At IF, we support the idea of lowering the voting age to 16. This is primarily because we believe that democratic representation of young people and the issues that concern them is gradually being undermined as the population of the UK gets older.
Simply put, there are increasing numbers of older voters, and they are clearly more likely to vote in their own interests – as every voter is entitled to do.
Reducing the voting age to 16 year olds has been proposed for quite some time, but has met with resistance from the political establishment. Now the Referendum on Independence for Scotland has pushed the issue into the limelight, and will set a precedent. Will it lead to votes for 16 year olds on a national scale?
It is reasonable to assume that the Scottish National Party (SNP) has pushed for extending the voting age to 16 year olds because their research has found the 16 and 17 year olds are more likely to vote for independence. This is a credible assumption: young, idealistic, fired with Braveheart patriotism.
But media interviews and anecdotal evidence seem to suggest that their support for independence is more nuanced, and cannot necessarily be taken for granted. And YouGov poll, cited in the Daily Mail, suggests that the effect on the total vote is unlikely to exceed 0.2 per cent.
This must also have been the conclusion of David Cameron and his team in agreeing to this measure.
To some degree, this doubt is a comfort, in that it would be a shame to introduce voting for 16–17 years olds simply on the narrow objective to swing the vote over a particular issue.
Should 16–17 year olds have the vote?
Some people argue that 16–17 year olds are not mature enough to vote. In some respects they are not considered full adults – for instance, in law.
But there are many ways in which they are certainly on the threshold of adulthood, and clearly have enough adult rights and responsibilities to merit a public say on their governance.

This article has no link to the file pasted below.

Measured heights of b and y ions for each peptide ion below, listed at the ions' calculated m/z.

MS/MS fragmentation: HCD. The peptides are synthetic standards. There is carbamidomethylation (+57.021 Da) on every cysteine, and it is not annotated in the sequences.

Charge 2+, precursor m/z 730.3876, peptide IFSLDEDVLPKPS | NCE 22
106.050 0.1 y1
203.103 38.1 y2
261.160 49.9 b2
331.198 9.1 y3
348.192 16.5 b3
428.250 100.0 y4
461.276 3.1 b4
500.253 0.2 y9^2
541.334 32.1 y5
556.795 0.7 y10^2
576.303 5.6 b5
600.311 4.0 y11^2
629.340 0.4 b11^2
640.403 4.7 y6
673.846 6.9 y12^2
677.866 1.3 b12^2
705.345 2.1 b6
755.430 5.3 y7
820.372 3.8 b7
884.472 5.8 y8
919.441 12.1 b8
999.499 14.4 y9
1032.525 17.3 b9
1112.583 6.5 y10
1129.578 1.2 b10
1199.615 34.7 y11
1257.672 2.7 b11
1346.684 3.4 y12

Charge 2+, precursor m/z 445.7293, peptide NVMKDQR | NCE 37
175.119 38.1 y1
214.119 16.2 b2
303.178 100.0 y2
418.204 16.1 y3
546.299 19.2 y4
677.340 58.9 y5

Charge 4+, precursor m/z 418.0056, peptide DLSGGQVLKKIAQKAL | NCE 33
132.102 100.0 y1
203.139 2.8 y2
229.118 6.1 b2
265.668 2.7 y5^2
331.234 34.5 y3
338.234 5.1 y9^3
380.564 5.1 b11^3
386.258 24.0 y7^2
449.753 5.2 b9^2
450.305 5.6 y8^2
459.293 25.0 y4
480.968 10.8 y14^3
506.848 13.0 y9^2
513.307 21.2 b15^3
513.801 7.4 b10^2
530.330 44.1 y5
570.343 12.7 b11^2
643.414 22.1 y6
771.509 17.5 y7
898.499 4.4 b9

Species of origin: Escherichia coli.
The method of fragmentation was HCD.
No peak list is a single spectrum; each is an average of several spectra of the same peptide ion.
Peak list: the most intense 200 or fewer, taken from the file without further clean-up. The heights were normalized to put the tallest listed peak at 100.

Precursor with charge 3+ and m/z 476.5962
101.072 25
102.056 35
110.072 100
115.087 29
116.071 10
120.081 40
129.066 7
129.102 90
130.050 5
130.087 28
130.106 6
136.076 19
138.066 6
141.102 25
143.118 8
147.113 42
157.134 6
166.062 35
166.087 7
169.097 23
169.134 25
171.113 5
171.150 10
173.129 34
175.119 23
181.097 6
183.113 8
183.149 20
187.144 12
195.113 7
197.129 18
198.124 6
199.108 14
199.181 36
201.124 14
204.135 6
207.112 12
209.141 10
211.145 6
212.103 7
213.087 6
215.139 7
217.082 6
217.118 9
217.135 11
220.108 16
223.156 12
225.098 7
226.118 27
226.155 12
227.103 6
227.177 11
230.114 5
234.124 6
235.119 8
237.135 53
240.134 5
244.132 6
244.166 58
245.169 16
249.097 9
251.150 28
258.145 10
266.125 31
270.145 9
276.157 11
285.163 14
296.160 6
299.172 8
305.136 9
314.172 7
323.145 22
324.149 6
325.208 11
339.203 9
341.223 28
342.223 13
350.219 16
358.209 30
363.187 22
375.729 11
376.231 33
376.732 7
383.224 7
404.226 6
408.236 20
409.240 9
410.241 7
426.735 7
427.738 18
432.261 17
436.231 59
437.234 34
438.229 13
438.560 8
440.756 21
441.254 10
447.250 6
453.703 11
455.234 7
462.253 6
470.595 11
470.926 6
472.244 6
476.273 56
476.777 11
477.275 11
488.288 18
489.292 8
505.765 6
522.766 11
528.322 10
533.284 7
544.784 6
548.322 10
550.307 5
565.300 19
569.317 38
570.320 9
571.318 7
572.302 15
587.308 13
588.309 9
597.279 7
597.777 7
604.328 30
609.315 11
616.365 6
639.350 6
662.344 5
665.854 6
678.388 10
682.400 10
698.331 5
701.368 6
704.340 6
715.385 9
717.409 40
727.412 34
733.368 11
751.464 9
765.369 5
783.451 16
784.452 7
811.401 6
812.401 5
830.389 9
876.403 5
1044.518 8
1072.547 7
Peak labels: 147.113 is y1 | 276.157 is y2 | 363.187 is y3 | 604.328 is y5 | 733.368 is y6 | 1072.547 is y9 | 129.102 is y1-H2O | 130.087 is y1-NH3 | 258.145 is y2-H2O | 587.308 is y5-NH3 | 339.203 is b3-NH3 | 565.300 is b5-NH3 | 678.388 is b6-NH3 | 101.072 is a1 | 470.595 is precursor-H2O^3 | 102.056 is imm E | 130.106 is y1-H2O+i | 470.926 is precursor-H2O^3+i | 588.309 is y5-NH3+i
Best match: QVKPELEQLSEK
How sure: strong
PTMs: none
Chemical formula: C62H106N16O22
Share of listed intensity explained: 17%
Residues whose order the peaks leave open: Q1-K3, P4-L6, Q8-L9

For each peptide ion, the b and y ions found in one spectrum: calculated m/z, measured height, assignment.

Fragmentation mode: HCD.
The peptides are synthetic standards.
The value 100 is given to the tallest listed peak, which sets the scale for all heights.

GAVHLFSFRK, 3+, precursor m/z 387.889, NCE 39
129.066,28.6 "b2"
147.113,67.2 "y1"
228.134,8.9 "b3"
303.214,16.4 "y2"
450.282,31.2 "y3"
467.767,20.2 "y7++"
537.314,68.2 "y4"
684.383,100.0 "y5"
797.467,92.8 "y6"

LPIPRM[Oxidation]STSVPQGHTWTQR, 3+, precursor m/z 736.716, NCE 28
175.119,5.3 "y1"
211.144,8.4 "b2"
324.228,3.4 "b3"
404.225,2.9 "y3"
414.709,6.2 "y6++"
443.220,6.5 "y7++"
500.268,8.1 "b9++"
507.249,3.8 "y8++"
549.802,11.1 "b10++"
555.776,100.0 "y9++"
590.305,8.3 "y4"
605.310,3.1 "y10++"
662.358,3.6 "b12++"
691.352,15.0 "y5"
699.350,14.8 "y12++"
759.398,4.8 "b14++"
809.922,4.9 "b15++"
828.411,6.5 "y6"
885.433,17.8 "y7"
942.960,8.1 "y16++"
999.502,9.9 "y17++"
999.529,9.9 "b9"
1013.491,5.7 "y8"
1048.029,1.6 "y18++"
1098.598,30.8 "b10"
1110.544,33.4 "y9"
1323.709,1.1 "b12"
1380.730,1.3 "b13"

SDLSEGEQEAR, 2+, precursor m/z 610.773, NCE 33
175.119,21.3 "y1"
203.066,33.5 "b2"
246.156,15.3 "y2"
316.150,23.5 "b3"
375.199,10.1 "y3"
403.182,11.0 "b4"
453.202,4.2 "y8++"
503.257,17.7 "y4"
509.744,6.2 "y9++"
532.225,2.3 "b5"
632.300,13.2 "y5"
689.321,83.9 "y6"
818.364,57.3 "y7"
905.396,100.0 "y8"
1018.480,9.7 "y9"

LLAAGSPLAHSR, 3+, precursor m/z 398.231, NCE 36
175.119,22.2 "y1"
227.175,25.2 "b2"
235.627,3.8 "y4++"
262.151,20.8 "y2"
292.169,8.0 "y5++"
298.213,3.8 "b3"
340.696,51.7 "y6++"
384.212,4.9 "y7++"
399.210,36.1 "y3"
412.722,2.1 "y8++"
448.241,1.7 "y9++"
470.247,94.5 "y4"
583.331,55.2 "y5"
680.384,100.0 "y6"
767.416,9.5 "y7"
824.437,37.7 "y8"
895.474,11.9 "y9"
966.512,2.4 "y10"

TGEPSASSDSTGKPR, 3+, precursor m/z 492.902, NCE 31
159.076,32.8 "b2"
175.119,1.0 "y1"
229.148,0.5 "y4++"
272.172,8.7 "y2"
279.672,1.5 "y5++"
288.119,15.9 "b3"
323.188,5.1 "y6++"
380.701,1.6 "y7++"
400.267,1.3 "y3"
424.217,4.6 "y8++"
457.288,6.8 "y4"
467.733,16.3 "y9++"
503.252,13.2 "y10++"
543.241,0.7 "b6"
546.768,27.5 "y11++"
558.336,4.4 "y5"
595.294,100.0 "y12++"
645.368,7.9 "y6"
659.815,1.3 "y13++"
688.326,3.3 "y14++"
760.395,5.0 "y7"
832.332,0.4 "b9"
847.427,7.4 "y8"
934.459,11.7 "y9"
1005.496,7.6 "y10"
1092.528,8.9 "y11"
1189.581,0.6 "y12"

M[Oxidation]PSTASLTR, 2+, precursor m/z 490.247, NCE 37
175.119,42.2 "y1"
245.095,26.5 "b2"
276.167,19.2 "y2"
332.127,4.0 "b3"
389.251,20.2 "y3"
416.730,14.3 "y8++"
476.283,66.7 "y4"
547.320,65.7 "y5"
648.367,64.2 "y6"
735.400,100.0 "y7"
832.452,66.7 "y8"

At 16 you can
- leave school and take on work full time (and pay tax on it)
- join the army, navy or air force
- have sex, and babies
- get married (with your parents’ consent)
- drive mopeds and small tractors
- pay adult fares
- chose your own doctor and sign medical consent forms
At 17 you can
- leave home without your parent’s consent
- ride a motorbike of less than 125 cc and drive a car
“No taxation without representation” is one of the most fundamental principles of democracy – surely argument enough. In addition, maturity (or lack of) in itself should not be an argument against extending the right to vote to 16 and 17 year olds. Many voters over 18 would fail that measure.
Voters in the 18–24 age bracket are notoriously bad at exercising their right to vote. Would 16–17 year olds be any better?
In fact, one reason that politicians are reluctant to extend the voting age downwards is the fear that this will increase even more Britain’s poor turnout figures at elections.
It is our belief that 16 and 17 year olds – soon to be obliged to stay in education and training until the age of 18 – will in fact be in a better position to understand and appreciate the value of their vote than the slightly older age group. Through citizenship classes and other activities, they can learn the value of being engaged politically, and would also have a practical tool to express this: the vote.
The Referendum on Independence for Scotland, scheduled for autumn 2014, will show us whether our faith in this age-group is justified. So we welcome this initiative, and look forward to seeing how it plays out.
For an earlier IF blog on this subject, by Melissa Knight, see http://www.if.org.uk/archives/1889/votes-at-16-wheres-the-problem